PM Modi pleads financial institutions to reduce cost of credit for small businesses

PM Modi pleads financial institutions to reduce cost of credit for small businesses
India has emerged as the “bright spot” of the global economy and is playing an important role in the supply chain, Prime Minister Narendra Modi said on Tuesday, urging stakeholders to take full advantage of this opportunity, and asking financial institutions to reduce the cost of credit, and increase the pace of credit disbursal and reach to small entrepreneurs.
Indian banks are now profitable after being on the verge of collapse about eight to ten years ago, he stated, adding that the robust Indian financial system has increased responsibilities as the country is moving with new capabilities.
“Today, the need of the hour is that the benefits of the strength in India’s banking system should reach the maximum number of people,” he said addressing a post-budget webinar on the financial sector, the tenth of a 12-series programme between February 23 and March 11.
PM explained that the post-budget webinars, an annual practice since 2021, assist the government in inculcating “collective ownership” and rope in all stakeholders in the spirit of “equal partnership”. So far, he has addressed seminars on green growth, agriculture and cooperatives, harnessing youth power, reaching the last mile, ease of living, urban development, tourism in mission mode, infrastructure and health.
Participating in the Budget discussion in the Rajya Sabha on February 10, Union finance minister Nirmala assured the house that banks and financial systems are now robust after the Modi government put an end to the ‘dial-a-loan’ scheme prevalent before May 2014. The government also launched an Asset Quality Review (AQR) on April 2015 to unearth hidden non-performing assets (NPAs) to strengthen the Indian banking sector dominated by public sector banks. As a result, 12 PSBs declared a net profit of Rs 25,685 crore in the second quarter of FY23 and a total of Rs 40,991 crore in the first half of FY23, a year-on-year increase of 50% and 31.6%, respectively. The 2015 AQR led to a surge in non-performing assets (NPAs) of PSBs from Rs 2.17 lakh crore on March 31, 2014, to Rs 8.96 lakh crore on March 31, 2018, mainly due to indiscriminate lending.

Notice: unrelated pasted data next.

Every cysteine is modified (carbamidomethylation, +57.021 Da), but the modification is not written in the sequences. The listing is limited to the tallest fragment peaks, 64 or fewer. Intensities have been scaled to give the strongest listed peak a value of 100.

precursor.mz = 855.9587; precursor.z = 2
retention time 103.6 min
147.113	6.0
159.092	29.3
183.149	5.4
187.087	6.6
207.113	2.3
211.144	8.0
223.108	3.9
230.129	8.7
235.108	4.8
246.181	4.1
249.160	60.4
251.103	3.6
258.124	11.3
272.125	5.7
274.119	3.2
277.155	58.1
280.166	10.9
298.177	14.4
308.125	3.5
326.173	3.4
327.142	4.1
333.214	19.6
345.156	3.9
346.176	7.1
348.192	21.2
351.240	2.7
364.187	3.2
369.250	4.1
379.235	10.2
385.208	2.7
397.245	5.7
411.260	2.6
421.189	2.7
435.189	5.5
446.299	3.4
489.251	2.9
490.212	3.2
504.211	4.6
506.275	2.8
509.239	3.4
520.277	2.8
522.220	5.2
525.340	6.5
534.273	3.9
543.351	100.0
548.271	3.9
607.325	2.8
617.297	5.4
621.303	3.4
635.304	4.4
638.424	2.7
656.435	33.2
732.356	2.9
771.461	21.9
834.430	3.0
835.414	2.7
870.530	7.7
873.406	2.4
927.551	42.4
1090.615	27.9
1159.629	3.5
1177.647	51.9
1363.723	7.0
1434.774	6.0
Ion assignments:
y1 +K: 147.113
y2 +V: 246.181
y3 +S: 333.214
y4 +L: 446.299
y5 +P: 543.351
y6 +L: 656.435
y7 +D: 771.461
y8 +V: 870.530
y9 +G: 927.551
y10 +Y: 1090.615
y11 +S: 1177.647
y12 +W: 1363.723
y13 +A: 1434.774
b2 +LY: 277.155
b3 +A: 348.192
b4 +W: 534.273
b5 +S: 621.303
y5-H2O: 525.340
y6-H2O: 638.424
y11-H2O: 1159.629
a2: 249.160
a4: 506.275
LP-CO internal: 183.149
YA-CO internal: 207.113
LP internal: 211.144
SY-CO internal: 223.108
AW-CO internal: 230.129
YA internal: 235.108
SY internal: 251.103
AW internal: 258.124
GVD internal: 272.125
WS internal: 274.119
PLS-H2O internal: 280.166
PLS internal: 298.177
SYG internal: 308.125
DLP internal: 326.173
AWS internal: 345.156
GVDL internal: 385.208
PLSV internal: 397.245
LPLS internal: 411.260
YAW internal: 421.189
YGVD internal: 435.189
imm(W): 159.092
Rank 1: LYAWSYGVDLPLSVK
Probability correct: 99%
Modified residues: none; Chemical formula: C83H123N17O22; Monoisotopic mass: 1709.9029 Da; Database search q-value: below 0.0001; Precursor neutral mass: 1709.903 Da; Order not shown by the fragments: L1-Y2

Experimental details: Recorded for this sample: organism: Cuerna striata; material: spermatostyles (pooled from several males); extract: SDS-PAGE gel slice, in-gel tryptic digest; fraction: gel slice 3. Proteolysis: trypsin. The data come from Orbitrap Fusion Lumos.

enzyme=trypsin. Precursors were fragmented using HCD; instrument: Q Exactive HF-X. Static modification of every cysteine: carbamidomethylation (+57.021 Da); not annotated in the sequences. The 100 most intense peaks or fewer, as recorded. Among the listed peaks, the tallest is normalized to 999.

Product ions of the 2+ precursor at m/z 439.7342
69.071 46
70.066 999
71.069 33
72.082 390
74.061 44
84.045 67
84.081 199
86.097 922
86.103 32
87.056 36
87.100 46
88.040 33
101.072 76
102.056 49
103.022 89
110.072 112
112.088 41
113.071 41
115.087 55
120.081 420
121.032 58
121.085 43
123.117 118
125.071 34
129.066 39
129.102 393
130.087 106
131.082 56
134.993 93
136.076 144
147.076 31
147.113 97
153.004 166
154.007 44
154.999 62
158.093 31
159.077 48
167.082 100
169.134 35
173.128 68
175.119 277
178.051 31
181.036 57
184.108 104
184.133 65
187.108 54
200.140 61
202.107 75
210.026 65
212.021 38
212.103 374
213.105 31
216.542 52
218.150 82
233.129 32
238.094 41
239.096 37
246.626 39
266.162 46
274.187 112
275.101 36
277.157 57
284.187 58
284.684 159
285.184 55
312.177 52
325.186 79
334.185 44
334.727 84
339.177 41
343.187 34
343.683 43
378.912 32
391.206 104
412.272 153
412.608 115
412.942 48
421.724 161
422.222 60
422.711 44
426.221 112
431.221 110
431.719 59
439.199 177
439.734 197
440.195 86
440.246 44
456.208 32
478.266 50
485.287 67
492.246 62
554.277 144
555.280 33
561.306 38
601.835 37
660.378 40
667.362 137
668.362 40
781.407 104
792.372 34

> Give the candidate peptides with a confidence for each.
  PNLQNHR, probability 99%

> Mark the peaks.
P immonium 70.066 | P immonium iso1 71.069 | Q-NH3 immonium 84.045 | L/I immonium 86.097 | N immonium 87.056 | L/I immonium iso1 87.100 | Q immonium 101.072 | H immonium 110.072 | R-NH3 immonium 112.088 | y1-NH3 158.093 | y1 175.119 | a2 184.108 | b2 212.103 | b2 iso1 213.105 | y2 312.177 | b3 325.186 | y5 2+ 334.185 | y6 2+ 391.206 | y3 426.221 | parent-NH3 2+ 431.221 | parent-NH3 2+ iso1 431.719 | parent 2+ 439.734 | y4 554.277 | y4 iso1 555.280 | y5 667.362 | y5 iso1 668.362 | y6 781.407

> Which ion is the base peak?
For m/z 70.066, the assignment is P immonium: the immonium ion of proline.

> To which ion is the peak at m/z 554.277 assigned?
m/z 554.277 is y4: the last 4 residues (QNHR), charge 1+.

For instance, the government’s support to the micro, small and medium enterprises (MSMEs), Modi asked the banking system to reach out to the maximum number of the sector. The government provided help to over 1.20 crore MSMEs during the pandemic period, he said.
“In this year’s budget, the MSME sector has also got additional collateral-free guaranteed credit of ?2 lakh crore. Now, it is very important that our banks reach out to them and provide them adequate finance,” he added.
Referring to the government’s focus on financial inclusion through ‘JAM Trinity’ (Jan-Dhan accounts, Aadhaar identification and Mobile coverage) the Prime Minister stressed that crores of people were now part of the formal financial system and urged policy-makers, banks and the financial sector to “re-engineer” processes “to reduce the cost and increase the speed of credit” so that it reaches the small entrepreneurs quickly.
He said the government has assisted millions of youth by giving Mudra loans worth over ?20 lakh crore without a bank guarantee. For the first time, more than 40 lakh street vendors and small shopkeepers received help from banks through PM Swanidhi Yojana,
PM Modi also invited the private segment to invest at a matching pace with the government, highlighting the Budget 2023-24 raises the capital expenditure outlay to ?10 lakh crore. “Today, I would also call upon the private sector of the country to increase their investment just like the government so that the country gets maximum benefit from it,” he said.
In her Budget speech, Sitharaman described capital investment “as driver of growth and jobs” and raised the outlay by 33% to Rs 10 lakh crore. “The direct capital investment by the Centre is complemented by the provision made for creation of capital assets through Grants-in-Aid to States. The ‘Effective Capital Expenditure’ of the Centre is budgeted at Rs 13.7 lakh crore, which will be 4.5% of GDP,” she said on February 1.
Speaking on the government’s policy of reducing tax rates to enhance revenue collection, PM Modi said the tax burden has significantly declined due to the introduction of the Goods and Services Tax (GST) in July 2017, and the reduction of personal and corporate income tax rates.
“In 2013-14 gross tax revenue was about Rs 11 lakh crore which can rise to ?33 lakh crore in 2023-24 [Budget Estimates], an increase of 200%,” he said.
He said the tax base has also increased as the number of individual tax returns jumped to 6.5 crore in 2020-21 as compared to 3.5 crore in 2013-14. “Paying tax is such a duty, which is directly related to nation building. The increase in the tax base is proof that people have faith in the government, and they believe that the tax paid is being spent for public good,” he said.